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University model school for high school (cross-posted)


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I'm curious if anyone has done this or can share what they've heard about their local UMS schools.

 

My teens have their plans pretty much set through the last one's graduation, but I have to be poking around for future employment on an ongoing basis. This would work with my current part-time gigs too.

 

They currently have K-8th, but have added one grade per year and are getting their own building within the next few years.  They are accredited with both UMS and the regional accreditation authority.  Many of their curriculum choices are classical, and I know several of the teachers from other homeschooling activities.  From all that I've heard and what I saw, they are doing an outstanding job.

 

Obviously it is not "pure" homeschooling, but it certainly is an option with that flavor. 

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Everyone I know who goes to one of the UMS schools really enjoys it.  Sure it's not pure homeschool and you do lose some of your freedom to choose curriculum, but it is a fantastic option for some students and families.  If one of my children wanted to experience school I would not hesitate to send them.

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They are wildly popular where I live (Atlanta). People treat them as private schools, though, which is what they are. I am not saying that is a bad thing, especially when regular private schools are $14K and up. Way up. But I cringe a bit when I hear parents call themselves homeschoolers when they really are homework helpers. I see what some of you go through to truly homeschool HS, and I homeschooled several HS-level courses, and UM parents are not doing the same thing. Still, they are a great option for a lot of people.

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They are wildly popular where I live (Atlanta). People treat them as private schools, though, which is what they are. I am not saying that is a bad thing, especially when regular private schools are $14K and up. Way up. But I cringe a bit when I hear parents call themselves homeschoolers when they really are homework helpers. I see what some of you go through to truly homeschool HS, and I homeschooled several HS-level courses, and UM parents are not doing the same thing. Still, they are a great option for a lot of people.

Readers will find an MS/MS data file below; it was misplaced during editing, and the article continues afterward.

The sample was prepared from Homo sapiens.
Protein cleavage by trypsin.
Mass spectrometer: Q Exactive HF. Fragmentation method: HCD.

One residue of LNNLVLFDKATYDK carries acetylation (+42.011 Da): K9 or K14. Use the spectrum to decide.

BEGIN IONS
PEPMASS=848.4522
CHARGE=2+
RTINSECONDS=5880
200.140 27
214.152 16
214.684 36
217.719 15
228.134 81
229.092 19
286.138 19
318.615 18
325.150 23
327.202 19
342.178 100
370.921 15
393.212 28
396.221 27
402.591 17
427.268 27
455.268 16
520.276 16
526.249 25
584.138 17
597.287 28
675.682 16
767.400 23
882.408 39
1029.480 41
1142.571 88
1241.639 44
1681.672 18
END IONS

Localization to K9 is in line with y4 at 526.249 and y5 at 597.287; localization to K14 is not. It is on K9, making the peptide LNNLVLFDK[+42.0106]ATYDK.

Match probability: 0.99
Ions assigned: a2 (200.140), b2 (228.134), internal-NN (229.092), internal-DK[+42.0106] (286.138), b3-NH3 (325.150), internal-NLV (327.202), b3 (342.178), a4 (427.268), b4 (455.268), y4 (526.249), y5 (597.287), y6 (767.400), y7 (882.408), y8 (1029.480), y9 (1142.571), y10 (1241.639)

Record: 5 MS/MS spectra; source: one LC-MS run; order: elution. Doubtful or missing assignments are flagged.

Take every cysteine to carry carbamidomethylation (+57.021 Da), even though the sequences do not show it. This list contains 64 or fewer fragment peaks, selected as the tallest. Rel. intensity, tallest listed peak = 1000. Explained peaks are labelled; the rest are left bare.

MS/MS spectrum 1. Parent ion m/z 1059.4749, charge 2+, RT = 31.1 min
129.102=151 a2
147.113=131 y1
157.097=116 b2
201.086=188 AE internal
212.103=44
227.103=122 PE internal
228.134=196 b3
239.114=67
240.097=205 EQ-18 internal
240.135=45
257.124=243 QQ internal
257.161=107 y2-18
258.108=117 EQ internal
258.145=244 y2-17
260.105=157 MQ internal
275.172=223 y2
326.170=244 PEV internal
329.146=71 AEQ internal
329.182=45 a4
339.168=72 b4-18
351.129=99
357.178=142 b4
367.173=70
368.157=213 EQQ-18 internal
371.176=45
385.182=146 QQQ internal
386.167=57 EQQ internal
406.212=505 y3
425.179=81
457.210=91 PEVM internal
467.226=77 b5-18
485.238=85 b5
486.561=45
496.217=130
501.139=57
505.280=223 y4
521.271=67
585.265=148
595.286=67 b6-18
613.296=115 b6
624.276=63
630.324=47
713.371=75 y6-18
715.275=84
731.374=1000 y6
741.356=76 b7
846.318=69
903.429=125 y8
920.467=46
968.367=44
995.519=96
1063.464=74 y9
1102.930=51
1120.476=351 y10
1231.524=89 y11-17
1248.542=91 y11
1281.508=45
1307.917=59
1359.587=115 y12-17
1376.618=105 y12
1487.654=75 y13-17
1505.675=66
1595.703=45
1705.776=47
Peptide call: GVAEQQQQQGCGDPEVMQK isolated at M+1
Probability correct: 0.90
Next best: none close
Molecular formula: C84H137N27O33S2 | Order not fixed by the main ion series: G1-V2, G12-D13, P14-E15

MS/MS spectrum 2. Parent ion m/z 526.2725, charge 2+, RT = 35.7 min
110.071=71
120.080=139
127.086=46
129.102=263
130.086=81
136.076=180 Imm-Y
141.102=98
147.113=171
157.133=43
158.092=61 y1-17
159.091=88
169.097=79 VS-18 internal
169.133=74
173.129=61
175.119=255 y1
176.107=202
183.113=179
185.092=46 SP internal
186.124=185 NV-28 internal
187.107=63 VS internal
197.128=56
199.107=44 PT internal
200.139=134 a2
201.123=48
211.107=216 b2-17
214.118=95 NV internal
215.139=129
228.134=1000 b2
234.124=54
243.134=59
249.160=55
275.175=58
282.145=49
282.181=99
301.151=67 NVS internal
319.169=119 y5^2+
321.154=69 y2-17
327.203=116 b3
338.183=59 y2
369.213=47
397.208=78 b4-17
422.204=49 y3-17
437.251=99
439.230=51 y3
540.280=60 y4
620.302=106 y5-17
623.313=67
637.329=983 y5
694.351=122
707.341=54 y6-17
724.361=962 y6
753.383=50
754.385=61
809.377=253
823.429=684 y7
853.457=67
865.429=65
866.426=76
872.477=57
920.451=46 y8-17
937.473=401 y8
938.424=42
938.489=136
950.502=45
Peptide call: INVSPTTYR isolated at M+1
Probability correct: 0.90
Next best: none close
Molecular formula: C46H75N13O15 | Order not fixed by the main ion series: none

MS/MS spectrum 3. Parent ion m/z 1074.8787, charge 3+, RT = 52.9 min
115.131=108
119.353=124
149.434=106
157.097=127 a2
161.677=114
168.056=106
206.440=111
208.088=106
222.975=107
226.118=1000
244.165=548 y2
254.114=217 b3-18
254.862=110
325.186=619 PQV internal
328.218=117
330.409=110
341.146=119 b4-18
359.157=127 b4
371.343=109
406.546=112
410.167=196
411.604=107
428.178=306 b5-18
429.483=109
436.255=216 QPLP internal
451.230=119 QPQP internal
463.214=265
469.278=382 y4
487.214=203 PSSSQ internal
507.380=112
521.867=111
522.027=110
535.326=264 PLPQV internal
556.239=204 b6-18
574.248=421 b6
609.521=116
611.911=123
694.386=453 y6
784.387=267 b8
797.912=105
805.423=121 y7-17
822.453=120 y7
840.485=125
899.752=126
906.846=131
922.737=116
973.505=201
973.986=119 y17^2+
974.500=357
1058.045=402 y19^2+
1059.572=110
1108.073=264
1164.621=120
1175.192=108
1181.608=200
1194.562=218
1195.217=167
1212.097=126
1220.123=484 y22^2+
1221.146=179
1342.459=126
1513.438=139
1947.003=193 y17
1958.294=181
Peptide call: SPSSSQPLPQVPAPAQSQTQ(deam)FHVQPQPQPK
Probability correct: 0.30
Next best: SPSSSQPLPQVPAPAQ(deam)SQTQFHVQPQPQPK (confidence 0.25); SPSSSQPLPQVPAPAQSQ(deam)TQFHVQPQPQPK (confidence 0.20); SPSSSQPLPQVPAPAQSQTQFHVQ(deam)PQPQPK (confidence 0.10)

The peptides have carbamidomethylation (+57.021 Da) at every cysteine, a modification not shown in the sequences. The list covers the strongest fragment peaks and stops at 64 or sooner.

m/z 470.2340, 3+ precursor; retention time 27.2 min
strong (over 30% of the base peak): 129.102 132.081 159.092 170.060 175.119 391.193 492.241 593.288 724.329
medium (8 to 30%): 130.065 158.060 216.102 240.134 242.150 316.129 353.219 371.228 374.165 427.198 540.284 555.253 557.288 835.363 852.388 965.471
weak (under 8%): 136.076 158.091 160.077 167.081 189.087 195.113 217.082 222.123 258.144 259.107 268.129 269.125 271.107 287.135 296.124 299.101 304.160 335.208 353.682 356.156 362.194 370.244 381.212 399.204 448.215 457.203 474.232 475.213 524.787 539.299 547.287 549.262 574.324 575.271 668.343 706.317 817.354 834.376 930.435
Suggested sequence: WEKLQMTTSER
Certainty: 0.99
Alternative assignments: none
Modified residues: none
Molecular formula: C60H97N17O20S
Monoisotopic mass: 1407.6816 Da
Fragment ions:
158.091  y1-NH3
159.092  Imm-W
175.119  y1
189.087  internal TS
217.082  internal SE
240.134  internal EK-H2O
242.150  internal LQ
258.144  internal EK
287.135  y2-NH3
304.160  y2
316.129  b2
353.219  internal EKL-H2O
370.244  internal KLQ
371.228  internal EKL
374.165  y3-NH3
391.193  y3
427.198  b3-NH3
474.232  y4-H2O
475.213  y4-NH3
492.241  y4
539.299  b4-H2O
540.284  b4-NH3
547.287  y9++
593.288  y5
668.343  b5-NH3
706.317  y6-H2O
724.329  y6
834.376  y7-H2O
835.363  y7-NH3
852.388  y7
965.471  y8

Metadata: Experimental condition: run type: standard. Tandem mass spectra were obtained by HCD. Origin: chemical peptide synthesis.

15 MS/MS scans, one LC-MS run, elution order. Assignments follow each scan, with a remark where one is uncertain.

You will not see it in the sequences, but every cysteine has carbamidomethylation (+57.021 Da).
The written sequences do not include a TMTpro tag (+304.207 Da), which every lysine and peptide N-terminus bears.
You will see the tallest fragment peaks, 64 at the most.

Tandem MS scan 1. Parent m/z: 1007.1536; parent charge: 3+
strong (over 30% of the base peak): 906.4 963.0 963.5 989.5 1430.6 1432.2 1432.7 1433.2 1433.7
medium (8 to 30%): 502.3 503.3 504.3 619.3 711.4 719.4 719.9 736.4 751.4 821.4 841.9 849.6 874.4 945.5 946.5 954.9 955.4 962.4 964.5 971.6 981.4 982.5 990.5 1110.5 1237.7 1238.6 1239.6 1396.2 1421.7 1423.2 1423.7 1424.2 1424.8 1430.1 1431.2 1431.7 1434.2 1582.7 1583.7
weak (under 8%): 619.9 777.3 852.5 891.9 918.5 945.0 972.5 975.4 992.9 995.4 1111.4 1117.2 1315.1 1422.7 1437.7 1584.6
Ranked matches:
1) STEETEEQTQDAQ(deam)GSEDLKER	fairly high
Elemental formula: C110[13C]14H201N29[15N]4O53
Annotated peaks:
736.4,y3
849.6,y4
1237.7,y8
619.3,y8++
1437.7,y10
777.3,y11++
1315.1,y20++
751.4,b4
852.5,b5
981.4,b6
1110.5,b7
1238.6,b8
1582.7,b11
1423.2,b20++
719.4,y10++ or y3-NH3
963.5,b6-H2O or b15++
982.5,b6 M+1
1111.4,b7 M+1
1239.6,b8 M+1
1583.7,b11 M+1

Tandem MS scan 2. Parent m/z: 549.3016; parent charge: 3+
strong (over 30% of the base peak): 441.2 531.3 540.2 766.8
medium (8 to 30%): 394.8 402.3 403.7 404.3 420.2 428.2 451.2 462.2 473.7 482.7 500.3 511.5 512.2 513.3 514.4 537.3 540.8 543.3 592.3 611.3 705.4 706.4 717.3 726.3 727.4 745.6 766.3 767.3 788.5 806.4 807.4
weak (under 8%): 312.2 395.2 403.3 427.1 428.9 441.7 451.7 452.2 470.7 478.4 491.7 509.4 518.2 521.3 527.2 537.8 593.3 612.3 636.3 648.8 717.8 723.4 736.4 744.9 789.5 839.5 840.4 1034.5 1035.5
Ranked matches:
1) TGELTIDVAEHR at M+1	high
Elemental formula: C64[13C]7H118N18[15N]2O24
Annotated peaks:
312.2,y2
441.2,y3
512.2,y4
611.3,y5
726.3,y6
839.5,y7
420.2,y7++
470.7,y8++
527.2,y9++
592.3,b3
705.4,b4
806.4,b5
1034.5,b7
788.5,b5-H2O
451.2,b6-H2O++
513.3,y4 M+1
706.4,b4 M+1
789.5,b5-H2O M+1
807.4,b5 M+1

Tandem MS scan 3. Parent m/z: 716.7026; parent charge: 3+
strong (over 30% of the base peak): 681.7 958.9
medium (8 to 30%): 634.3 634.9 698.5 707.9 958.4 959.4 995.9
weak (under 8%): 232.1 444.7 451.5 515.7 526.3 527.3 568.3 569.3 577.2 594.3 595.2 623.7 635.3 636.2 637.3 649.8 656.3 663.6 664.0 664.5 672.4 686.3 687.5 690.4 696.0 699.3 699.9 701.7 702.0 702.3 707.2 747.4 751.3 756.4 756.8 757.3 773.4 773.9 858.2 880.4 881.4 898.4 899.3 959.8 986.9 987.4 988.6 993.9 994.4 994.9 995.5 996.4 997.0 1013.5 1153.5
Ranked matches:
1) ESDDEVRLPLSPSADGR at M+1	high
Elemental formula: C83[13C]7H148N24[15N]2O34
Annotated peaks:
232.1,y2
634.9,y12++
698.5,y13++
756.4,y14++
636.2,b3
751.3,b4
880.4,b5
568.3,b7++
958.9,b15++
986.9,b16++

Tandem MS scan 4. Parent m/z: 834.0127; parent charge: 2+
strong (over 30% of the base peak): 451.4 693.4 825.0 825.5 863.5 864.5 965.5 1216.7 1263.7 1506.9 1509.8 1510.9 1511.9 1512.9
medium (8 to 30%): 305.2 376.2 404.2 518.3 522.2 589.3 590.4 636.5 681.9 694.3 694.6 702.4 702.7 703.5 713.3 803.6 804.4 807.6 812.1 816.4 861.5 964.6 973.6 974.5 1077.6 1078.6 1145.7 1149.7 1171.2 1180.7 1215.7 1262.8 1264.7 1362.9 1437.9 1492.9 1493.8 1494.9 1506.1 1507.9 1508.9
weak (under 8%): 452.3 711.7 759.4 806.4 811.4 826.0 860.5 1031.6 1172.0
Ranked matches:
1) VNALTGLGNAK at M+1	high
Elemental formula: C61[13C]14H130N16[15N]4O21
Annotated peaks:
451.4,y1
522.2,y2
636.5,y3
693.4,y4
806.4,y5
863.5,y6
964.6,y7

In the younger grades the parents are given specific instructions for each day, which makes it more like homeschooling, but then they gradually put the child in charge with the parent monitoring and giving help only as needed. 

 

Given that many of them are accredited with experienced teachers, it presents themselves as a private school.  In my state, parents registered there don't file homeschooling paperwork, and are considered parents with a child in private school by the state.  

 

In contrast, those involved in Classical Conversations (unaccredited with "tutors" for legal reasons), are told to file as homeschoolers.

 

If I registered my children for all online classes through one of the private accredited schools (not a charter through the public school), I would still be considered a homeschooling parent as well, but I've heard that some states rule differently on that.

 

Obviously the line between what is homeschooling and what is not is blurring quite a bit.  I agree though that UMS isn't homeschooling in the sense that most of us would say though.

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